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With more than 2 in 3 workers unhappy, it could be time for unconventional approaches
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From an HR standpoint, the numbers are practically apocalyptic: More than 2 in 3 U.S. workers are unhappy in their jobs, according to an October 2013 Gallup poll. That’s about 173 million people who drag themselves out of bed each morning with little to zero enthusiasm for the work that puts food on their tables.
It doesn’t sound like a ringing endorsement for the employee engagement efforts that most HR departments insist are a top priority.
But what if, as happiness guru Eric Karpinski suggests, it’s simply human nature to focus on the negative and up to HR managers to help employees “rewire” their brains so they dwell on the positive?
“I don’t think people were any happier decades ago,” said Karpinski, a “positive psychology” corporate trainer whose clients have included Qualcomm and American Express. “In general, it’s easy for us to find negative things and to spend a lot of effort and time on them. That was true in the 50s and 60s and 70s.”
The Gallup figures were part of the organization’s State of the Global Workplace report <http://www.gallup.com/strategicconsulting/164735/state-global-workplace.aspx>, which found that 52 percent of U.S. workers are not engaged—meaning that even if they don’t actively hate their jobs, they’re unhappy and put little energy into work. Another 18 percent are actively disengaged, meaning they can’t stand their jobs and sometimes even sabotage co-workers or their companies.
The findings were part of an international employee satisfaction survey Gallup has been conducting over the years. The October 2013 version gathered information from 230,000 full- and part-time workers in 142 countries. Results were broken out by country.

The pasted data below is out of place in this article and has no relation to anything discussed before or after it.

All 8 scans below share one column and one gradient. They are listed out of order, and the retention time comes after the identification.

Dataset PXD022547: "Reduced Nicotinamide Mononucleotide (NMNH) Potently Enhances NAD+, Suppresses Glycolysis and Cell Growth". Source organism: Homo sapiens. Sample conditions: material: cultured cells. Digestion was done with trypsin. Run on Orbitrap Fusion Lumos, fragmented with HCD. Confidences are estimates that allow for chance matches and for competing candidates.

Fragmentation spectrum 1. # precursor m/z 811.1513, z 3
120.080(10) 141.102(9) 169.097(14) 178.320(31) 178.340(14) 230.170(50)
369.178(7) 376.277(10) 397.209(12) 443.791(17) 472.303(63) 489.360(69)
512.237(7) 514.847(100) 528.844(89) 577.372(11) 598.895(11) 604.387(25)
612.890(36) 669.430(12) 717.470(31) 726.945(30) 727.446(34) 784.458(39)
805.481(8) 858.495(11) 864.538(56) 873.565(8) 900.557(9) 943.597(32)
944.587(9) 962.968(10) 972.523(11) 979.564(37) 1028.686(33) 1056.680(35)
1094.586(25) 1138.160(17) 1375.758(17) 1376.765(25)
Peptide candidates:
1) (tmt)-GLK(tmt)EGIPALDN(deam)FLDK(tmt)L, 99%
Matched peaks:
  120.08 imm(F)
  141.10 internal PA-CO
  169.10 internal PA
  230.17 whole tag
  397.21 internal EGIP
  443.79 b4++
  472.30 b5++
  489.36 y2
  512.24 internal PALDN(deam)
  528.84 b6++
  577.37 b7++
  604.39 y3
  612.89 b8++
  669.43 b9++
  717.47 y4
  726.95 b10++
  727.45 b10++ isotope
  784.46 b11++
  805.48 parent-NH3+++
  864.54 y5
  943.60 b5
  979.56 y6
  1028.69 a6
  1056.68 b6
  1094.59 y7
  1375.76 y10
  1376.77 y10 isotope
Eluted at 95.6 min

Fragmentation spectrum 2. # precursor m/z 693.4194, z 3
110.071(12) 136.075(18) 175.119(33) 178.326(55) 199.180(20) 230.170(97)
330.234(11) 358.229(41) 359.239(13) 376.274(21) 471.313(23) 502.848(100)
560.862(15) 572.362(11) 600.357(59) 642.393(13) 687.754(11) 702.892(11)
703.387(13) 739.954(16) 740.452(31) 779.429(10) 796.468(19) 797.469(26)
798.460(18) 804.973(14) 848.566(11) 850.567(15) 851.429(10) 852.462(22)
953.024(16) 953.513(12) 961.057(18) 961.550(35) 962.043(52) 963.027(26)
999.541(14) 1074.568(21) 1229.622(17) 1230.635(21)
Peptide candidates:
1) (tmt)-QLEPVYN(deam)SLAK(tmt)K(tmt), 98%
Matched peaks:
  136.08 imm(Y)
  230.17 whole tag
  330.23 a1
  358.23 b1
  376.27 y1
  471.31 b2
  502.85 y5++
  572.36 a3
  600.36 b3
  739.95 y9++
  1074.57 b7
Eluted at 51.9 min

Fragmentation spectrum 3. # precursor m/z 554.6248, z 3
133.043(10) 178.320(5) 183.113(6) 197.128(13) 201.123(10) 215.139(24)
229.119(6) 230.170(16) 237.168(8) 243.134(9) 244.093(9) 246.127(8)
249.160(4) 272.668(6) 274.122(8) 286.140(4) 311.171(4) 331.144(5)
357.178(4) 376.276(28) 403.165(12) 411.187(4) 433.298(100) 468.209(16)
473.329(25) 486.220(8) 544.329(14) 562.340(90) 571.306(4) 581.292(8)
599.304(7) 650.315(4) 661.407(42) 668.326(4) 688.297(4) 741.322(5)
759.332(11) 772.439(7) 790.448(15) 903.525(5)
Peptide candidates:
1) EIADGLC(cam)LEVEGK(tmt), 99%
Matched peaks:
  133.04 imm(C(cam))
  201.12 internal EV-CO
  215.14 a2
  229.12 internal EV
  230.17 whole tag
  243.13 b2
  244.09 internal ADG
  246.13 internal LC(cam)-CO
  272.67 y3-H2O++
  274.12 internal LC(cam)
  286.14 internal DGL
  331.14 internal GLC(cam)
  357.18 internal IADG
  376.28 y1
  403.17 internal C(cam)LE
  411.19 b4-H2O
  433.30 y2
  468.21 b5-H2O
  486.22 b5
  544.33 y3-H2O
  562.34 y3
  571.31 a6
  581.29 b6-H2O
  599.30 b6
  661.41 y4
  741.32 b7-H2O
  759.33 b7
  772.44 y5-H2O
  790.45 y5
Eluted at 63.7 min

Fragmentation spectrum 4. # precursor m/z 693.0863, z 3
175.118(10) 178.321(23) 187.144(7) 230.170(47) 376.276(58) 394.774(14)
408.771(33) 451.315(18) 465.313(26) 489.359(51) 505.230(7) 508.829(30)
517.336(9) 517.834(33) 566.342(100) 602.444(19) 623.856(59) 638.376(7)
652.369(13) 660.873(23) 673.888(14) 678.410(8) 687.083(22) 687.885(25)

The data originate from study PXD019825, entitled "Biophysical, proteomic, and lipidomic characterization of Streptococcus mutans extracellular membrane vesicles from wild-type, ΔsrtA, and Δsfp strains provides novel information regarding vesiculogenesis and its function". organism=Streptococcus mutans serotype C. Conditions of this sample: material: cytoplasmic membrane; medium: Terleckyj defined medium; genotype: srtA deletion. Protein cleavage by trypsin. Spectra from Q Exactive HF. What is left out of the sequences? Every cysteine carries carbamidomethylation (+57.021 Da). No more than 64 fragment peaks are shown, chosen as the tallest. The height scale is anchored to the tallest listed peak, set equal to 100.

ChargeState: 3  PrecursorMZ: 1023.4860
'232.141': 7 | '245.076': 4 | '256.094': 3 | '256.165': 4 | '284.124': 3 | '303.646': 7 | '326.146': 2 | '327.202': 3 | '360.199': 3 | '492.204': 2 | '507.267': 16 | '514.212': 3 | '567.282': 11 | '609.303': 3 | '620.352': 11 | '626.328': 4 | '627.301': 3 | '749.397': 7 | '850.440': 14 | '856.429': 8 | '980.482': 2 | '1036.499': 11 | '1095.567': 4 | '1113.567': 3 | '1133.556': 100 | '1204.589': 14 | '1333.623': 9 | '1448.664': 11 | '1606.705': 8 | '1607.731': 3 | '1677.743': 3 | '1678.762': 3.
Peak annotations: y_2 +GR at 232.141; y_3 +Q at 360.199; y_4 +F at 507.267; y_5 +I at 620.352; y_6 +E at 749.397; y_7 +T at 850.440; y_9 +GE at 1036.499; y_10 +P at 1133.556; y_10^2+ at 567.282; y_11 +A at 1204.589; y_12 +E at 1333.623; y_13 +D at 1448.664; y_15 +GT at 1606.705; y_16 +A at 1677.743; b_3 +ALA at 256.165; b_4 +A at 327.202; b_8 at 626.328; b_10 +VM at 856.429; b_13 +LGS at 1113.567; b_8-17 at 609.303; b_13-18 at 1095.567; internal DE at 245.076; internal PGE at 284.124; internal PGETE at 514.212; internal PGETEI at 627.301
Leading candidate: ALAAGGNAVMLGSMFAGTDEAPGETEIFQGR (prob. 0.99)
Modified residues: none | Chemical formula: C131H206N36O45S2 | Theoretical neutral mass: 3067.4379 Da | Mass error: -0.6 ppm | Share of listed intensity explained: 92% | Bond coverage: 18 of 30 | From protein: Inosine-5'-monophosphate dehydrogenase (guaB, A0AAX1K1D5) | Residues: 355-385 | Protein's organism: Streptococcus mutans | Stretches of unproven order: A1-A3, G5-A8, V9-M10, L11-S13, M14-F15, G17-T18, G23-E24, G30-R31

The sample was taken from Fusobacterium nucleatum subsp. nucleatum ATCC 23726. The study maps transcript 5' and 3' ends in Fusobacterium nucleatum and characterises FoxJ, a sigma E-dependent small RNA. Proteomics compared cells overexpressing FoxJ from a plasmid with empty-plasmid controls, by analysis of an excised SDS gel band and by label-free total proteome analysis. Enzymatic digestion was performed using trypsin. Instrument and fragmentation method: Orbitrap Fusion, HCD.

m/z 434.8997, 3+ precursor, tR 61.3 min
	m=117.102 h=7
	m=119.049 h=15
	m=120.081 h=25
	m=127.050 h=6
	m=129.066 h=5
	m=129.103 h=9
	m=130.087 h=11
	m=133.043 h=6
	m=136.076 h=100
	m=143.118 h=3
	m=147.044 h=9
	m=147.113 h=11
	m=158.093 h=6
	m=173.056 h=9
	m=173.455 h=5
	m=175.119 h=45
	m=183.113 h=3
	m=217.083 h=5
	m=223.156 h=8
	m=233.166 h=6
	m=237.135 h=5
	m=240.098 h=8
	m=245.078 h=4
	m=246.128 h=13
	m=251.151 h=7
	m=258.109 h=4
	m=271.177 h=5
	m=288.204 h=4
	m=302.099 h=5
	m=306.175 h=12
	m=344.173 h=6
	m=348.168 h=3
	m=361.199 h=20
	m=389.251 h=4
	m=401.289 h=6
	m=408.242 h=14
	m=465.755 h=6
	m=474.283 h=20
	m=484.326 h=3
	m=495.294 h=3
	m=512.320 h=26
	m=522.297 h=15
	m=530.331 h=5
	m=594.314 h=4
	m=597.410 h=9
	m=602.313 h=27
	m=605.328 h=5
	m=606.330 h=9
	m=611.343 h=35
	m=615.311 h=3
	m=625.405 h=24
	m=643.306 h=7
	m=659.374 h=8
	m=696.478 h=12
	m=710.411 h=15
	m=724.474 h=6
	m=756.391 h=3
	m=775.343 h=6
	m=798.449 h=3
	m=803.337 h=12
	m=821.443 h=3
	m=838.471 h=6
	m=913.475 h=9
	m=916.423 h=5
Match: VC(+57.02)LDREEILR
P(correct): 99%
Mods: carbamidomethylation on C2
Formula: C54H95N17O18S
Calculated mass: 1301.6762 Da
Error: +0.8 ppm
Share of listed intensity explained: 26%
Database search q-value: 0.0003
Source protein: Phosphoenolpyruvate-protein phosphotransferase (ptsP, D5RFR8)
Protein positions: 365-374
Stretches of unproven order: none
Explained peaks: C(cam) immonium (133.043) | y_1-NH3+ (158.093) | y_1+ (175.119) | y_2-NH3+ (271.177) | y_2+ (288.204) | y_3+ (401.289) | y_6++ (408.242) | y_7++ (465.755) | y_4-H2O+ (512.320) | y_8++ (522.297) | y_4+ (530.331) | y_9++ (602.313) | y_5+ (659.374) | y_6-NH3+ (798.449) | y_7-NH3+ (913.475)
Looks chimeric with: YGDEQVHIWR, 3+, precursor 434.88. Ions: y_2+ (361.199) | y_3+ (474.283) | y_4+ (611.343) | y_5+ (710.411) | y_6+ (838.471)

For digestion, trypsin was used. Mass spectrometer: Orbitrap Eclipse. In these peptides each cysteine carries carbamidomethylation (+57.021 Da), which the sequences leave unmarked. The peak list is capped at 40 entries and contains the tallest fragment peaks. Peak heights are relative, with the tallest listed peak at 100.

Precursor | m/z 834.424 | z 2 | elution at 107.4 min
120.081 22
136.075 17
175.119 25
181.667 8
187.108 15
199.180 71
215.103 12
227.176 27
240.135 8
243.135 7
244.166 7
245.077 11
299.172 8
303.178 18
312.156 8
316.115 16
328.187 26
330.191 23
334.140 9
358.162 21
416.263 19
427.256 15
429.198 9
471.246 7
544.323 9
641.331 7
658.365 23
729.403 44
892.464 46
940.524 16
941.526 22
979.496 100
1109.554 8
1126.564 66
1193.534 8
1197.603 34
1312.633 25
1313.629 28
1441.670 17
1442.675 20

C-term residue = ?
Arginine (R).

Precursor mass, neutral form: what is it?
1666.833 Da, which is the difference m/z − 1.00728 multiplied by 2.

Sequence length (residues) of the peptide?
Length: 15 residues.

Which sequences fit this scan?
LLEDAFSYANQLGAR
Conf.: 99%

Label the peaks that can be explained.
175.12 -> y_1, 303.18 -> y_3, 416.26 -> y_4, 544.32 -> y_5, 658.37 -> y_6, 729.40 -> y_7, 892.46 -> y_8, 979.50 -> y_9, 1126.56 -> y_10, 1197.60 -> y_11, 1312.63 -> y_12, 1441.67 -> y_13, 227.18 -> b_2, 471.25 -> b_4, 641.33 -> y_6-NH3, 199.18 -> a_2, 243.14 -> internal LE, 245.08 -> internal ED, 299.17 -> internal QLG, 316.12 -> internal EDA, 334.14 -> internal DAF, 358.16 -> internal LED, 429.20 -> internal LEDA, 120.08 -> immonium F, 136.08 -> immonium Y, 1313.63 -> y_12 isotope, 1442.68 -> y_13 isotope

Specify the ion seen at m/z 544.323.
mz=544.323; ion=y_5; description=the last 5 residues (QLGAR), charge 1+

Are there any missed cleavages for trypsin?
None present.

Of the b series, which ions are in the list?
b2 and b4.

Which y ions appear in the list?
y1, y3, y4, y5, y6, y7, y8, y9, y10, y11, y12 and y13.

Taken together, the findings indicate that 70 percent of U.S. workers “are emotionally disconnected from their workplaces and less likely to be productive,” wrote Gallup’s researchers, who noted that less productivity leads to lower profits, which often discourages companies from creating new jobs.
According to a 2013 study by management consulting firm Accenture, the top reasons for workers’ unhappiness are that they don’t like their boss, they feel powerless, they dislike internal office politics, and they don’t feel recognized.
How ‘Rewiring’ Can Help
The Internet, libraries, training companies, coaches and associations such as the Society for Human Resource Management abound with ideas for addressing employee satisfaction. But if so many employees are miserable at work, maybe it’s time to rethink what leads to happiness in the first place, suggested Karpinski, who said human evolution depended on “a negativity bias.”